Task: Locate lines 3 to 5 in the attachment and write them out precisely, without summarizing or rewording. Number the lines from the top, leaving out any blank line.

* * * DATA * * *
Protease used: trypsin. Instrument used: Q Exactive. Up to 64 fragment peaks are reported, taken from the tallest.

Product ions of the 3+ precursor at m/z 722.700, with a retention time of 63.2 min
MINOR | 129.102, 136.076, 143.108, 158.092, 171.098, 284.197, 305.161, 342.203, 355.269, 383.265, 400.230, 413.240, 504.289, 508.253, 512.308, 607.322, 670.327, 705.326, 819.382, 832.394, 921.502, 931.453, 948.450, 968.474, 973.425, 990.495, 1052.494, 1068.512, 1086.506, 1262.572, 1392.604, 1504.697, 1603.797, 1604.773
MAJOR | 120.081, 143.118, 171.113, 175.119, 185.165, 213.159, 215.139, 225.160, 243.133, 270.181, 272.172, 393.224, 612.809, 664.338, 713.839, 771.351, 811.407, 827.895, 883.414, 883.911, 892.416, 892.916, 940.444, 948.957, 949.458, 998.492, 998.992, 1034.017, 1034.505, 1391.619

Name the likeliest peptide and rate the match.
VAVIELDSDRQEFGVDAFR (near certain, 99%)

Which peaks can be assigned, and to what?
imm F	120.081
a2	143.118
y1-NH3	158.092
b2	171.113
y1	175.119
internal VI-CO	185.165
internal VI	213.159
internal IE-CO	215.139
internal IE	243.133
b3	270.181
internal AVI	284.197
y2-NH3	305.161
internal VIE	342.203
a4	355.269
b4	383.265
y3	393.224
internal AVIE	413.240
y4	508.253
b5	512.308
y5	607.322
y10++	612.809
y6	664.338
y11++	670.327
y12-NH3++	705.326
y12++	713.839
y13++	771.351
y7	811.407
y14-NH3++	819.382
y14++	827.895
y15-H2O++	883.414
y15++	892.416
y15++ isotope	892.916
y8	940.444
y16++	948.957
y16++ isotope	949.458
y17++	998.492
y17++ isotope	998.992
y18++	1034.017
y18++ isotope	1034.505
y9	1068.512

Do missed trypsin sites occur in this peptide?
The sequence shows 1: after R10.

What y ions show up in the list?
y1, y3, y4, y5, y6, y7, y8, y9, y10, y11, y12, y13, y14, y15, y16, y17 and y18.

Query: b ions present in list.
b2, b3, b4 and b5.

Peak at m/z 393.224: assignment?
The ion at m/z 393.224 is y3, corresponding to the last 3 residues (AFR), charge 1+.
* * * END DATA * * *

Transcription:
MINOR | 129.102, 136.076, 143.108, 158.092, 171.098, 284.197, 305.161, 342.203, 355.269, 383.265, 400.230, 413.240, 504.289, 508.253, 512.308, 607.322, 670.327, 705.326, 819.382, 832.394, 921.502, 931.453, 948.450, 968.474, 973.425, 990.495, 1052.494, 1068.512, 1086.506, 1262.572, 1392.604, 1504.697, 1603.797, 1604.773
MAJOR | 120.081, 143.118, 171.113, 175.119, 185.165, 213.159, 215.139, 225.160, 243.133, 270.181, 272.172, 393.224, 612.809, 664.338, 713.839, 771.351, 811.407, 827.895, 883.414, 883.911, 892.416, 892.916, 940.444, 948.957, 949.458, 998.492, 998.992, 1034.017, 1034.505, 1391.619

Name the likeliest peptide and rate the match.